If you thought outlining a story was hard, just wait. I decided to try my hand at outlining my latest project, instead of jumping in headfirst. I found that many of the problems I encounter writing the story don’t go away, just because you make an outline first.
I’ve always seen outlining as “cheating;” trying to get the answers before the test. And, in a way, it is. At least for some writers. I think some writers think outlining will get them out of that icky work of actually coming up with ideas. But the same problem persists: trying to figure out what happens next.
But what can be said for outlining is that it makes getting over that hurdle a little bit easier. It’s like writing your book in miniature, a sketch of a sketch (a thumbnail, if you will). And because you’re not wading through 10,000+ words at that point, trying to make sense of it all, you can forge through the tough parts faster.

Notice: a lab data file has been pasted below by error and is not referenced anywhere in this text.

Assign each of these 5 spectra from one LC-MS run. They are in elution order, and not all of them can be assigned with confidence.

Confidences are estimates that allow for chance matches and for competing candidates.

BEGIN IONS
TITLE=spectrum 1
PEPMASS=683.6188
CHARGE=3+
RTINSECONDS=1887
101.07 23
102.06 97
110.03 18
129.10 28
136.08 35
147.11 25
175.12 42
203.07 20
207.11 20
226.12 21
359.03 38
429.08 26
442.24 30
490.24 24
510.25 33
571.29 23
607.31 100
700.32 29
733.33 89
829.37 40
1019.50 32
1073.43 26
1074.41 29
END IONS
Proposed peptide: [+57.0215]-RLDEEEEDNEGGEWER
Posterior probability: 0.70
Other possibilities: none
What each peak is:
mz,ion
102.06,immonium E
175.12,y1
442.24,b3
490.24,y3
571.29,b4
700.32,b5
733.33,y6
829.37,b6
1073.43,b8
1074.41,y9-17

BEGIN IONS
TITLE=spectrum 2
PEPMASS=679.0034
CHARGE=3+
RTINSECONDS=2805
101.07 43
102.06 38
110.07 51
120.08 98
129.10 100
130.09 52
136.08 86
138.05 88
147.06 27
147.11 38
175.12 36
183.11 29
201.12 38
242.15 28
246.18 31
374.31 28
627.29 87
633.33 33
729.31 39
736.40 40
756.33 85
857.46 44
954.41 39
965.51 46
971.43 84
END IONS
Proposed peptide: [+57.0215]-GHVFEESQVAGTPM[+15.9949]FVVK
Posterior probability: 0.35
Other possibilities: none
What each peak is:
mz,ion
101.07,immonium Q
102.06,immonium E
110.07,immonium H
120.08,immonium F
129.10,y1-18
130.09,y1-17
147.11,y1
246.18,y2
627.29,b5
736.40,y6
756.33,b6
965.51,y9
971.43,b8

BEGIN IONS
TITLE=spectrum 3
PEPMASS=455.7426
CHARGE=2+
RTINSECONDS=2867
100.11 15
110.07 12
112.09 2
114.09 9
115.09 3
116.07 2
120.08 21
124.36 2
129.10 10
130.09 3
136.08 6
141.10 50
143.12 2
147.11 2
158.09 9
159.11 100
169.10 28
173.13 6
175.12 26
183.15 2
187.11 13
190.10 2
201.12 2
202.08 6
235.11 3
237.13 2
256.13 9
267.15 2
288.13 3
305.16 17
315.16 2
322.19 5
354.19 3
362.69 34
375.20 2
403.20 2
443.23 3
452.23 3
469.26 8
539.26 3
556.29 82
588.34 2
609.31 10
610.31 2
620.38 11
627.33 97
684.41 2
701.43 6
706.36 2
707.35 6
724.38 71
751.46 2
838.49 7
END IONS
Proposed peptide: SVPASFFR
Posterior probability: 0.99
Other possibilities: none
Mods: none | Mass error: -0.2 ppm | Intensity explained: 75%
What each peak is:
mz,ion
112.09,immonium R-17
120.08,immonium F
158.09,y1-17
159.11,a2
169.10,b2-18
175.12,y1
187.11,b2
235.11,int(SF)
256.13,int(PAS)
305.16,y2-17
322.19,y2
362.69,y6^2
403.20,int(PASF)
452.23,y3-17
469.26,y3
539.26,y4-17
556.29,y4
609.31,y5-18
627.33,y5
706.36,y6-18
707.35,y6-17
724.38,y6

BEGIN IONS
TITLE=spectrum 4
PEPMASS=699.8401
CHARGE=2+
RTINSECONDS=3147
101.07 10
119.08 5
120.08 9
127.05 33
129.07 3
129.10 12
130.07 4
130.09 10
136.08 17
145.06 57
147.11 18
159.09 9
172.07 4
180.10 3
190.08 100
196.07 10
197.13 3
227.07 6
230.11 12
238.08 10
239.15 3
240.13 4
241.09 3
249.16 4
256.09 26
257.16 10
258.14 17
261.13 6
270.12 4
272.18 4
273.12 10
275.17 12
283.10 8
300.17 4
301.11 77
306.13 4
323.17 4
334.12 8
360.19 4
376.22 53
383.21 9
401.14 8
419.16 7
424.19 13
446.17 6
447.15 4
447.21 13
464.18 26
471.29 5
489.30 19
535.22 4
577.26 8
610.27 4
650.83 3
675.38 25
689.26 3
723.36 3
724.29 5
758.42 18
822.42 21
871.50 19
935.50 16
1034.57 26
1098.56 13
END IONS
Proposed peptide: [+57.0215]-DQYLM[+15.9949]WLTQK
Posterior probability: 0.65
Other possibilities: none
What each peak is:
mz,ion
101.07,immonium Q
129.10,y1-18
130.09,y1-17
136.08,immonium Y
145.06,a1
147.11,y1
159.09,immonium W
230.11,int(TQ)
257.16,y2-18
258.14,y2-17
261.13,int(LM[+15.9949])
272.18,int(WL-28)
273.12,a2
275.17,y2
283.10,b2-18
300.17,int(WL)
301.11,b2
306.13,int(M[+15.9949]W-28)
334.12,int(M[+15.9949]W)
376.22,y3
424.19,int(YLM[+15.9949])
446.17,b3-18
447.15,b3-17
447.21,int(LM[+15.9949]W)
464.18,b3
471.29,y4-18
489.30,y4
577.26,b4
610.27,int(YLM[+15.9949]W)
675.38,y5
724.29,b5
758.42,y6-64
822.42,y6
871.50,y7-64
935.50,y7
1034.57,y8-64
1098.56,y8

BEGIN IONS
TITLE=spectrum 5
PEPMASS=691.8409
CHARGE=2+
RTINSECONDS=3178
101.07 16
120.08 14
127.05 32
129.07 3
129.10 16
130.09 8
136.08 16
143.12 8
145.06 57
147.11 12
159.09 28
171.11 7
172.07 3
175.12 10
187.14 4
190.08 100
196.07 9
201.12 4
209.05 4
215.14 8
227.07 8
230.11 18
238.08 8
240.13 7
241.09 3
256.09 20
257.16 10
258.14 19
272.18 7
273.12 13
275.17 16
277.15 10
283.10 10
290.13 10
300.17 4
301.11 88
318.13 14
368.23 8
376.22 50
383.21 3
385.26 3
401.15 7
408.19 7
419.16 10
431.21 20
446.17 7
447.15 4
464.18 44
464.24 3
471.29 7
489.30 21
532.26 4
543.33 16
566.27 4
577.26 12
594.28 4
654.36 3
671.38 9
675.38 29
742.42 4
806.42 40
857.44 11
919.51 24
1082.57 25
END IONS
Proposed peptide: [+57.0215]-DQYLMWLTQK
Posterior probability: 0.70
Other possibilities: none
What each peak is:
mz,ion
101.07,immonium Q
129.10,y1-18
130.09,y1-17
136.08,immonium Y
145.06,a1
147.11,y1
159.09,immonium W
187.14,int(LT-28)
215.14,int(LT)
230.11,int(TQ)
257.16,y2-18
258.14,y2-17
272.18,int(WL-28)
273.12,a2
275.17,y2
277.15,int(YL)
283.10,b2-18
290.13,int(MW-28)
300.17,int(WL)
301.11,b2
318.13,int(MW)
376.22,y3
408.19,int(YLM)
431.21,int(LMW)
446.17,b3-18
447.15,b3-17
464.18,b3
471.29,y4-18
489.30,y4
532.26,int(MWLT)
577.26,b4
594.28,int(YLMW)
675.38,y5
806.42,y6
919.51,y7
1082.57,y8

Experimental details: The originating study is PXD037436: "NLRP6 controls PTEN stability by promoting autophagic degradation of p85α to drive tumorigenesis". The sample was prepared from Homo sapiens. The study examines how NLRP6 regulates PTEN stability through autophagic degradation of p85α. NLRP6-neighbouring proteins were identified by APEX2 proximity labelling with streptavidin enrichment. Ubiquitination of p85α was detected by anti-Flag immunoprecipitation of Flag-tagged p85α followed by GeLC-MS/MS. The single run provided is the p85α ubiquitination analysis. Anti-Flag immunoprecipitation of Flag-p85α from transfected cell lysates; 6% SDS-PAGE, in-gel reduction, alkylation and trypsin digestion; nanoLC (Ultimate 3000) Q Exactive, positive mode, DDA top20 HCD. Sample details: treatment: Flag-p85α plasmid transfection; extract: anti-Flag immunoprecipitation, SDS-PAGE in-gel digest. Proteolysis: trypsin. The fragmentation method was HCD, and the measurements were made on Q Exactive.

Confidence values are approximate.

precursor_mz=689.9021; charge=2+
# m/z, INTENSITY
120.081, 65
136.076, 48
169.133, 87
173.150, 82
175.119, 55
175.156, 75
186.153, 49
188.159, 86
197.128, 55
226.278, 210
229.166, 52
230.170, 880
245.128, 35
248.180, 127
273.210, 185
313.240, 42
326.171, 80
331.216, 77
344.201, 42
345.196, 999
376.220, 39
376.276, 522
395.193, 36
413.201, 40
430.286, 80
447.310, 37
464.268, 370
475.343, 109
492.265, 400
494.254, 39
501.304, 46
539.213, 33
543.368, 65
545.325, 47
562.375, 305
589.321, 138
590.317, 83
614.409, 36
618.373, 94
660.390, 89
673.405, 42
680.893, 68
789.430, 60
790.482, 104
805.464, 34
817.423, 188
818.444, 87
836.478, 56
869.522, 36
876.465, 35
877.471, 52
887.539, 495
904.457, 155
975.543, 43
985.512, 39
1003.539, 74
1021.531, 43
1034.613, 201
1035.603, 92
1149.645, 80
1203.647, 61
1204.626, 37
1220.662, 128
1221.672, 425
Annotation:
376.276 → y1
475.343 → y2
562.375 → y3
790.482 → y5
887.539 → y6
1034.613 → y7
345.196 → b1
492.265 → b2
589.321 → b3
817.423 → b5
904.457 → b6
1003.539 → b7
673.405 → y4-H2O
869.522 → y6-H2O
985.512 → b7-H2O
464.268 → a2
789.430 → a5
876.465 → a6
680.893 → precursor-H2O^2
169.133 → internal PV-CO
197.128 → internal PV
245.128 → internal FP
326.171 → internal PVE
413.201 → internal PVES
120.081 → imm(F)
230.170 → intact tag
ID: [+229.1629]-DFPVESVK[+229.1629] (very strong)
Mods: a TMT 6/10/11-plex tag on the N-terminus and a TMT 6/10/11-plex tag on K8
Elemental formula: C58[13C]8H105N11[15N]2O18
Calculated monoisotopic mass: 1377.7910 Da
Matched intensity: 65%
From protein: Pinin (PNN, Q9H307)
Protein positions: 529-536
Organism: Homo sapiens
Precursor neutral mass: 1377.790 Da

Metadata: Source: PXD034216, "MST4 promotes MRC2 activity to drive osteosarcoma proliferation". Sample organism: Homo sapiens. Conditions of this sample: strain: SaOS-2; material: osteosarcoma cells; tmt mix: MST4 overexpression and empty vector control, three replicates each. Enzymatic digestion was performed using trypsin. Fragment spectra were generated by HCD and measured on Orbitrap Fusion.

Because forge you must. The secret to getting over those blocks is to give up whatever preconceived notion you had about your story and just come up with something. It doesn’t have to be good. It doesn’t even have to make sense. You just have to put down what happens next. Even if it’s far from perfect.
Yeah, you can do that by simply writing your story. But the advantage of an outline is that you can quickly survey your story and decide where it should go next, in a way you can’t without one.
Doesn’t make the writing any easier. It’s not a magic formula. It might just be a mental trick. But anything that gets you through the middle of your book, to the end, it’s worth trying.
I finished the outline for I AM HADES. It’s far from perfect. Truthfully, the actual story outline is far from what it will eventually be. Chances are, I will change quite a bit about the story, by the time everything’s said and done (I don’t even have the characters’ names, for crying out loud). But that’s not the point.
Who even expected an early draft to be the final work? The same can be said about an outline. It just has to be there, like a weak light guiding your way. You’ll find your own path, if you keep walking. But, man, that light helps out a lot.
I’m not sure what it will be like writing this story, with an outline. Maybe it’s a breeze. Maybe it won’t matter. Maybe I’ll end up facing the same problems I always face. We’ll find out.